“Brothers, I may say to you with confidence about the patriarch David that he both died and was buried, and his tomb is with us to this day. Being therefore a prophet, and knowing that God had sworn with an oath to him that he would set one of his descendants on his throne, he foresaw and spoke about the resurrection of the Christ, that he was not abandoned to Hades, nor did his flesh see corruption. This Jesus God raised up, and of that we all are witnesses. Being therefore exalted at the right hand of God, and having received from the Father the promise of the Holy Spirit, he has poured out this that you yourselves are seeing and hearing. For David did not ascend into the heavens, but he himself says,
“‘The Lord said to my Lord,
“Sit at my right hand,
until I make your enemies your footstool.”’
Let all the house of Israel therefore know for certain that God has made him both Lord and Christ, this Jesus whom you crucified.” (Acts 2:29-36 ESV)

Therefore, Peter is using David's prophecy to show its fulfillment in our Lord's Ascension to the right hand of the Father where He is ruling and reigning. Peter gives us no indication of a return to OT type and shadow, and no indication of a second or a future reign. Peter is saying this is the fulfillment of OT prophecy so that when we see the Holy Spirit being poured out at Pentecost we can then know and understand Christ's kingship. Prior to this the disciples couldn't fathom what a true restoration of Israel's kingdom would like. Now they see what they thought restoration was greatly underestimated by them.

RichWh1's picture

According to Matthew Henry

According to Matthew Henry Commentary,

The question they asked him at this interview. They came together to him, as those that had consulted one another about it, and concurred in the question nemine contradicente—unanimously; they came in a body, and put it to him as the sense of the house, Lord, wilt thou at this time restore again the kingdom to Israel? Two ways this may be taken:—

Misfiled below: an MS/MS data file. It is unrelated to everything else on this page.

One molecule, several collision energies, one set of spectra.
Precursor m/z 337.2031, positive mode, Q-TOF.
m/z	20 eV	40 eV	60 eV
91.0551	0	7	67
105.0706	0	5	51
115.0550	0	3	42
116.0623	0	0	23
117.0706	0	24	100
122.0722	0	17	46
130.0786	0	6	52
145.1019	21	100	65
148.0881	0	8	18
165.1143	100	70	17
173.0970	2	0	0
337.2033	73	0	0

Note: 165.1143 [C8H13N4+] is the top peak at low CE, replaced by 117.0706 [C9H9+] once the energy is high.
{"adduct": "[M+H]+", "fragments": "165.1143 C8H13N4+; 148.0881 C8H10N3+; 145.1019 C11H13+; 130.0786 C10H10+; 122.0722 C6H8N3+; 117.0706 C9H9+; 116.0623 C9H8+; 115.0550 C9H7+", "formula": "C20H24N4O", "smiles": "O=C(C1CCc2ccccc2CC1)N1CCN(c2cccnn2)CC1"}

1. “Surely thou wilt not at all restore it to the present rulers of Israel, the chief priests and the elders, that put thee to death, and, to compass that design, tamely gave up the kingdom to Caesar, and owned themselves his subjects. What! Shall those that hate and persecute thee and us be trusted with power? This be far from thee.” Or rather,
2. “Surely thou wilt now restore it to the Jewish nation, as far as it will submit to thee as their king.” Now two things were amiss in this question:—
They thought Christ would restore the kingdom to Israel, that is, that he would make the nation of the Jews as great and considerable among the nations as it was in the days of David and Solomon, of Asa and Jehoshaphat; that, as Shiloh, he would restore the sceptre to Judah, and the lawgiver; whereas Christ came to set up his own kingdom, and that a kingdom of heaven, not to restore the kingdom to Israel, an earthly kingdom.

“It is a necessary basic assumption of biblical interpretation that attention to the plain meaning of the text is the door to healthy understanding of the Bible.” (Paul Karleen Ph.D.)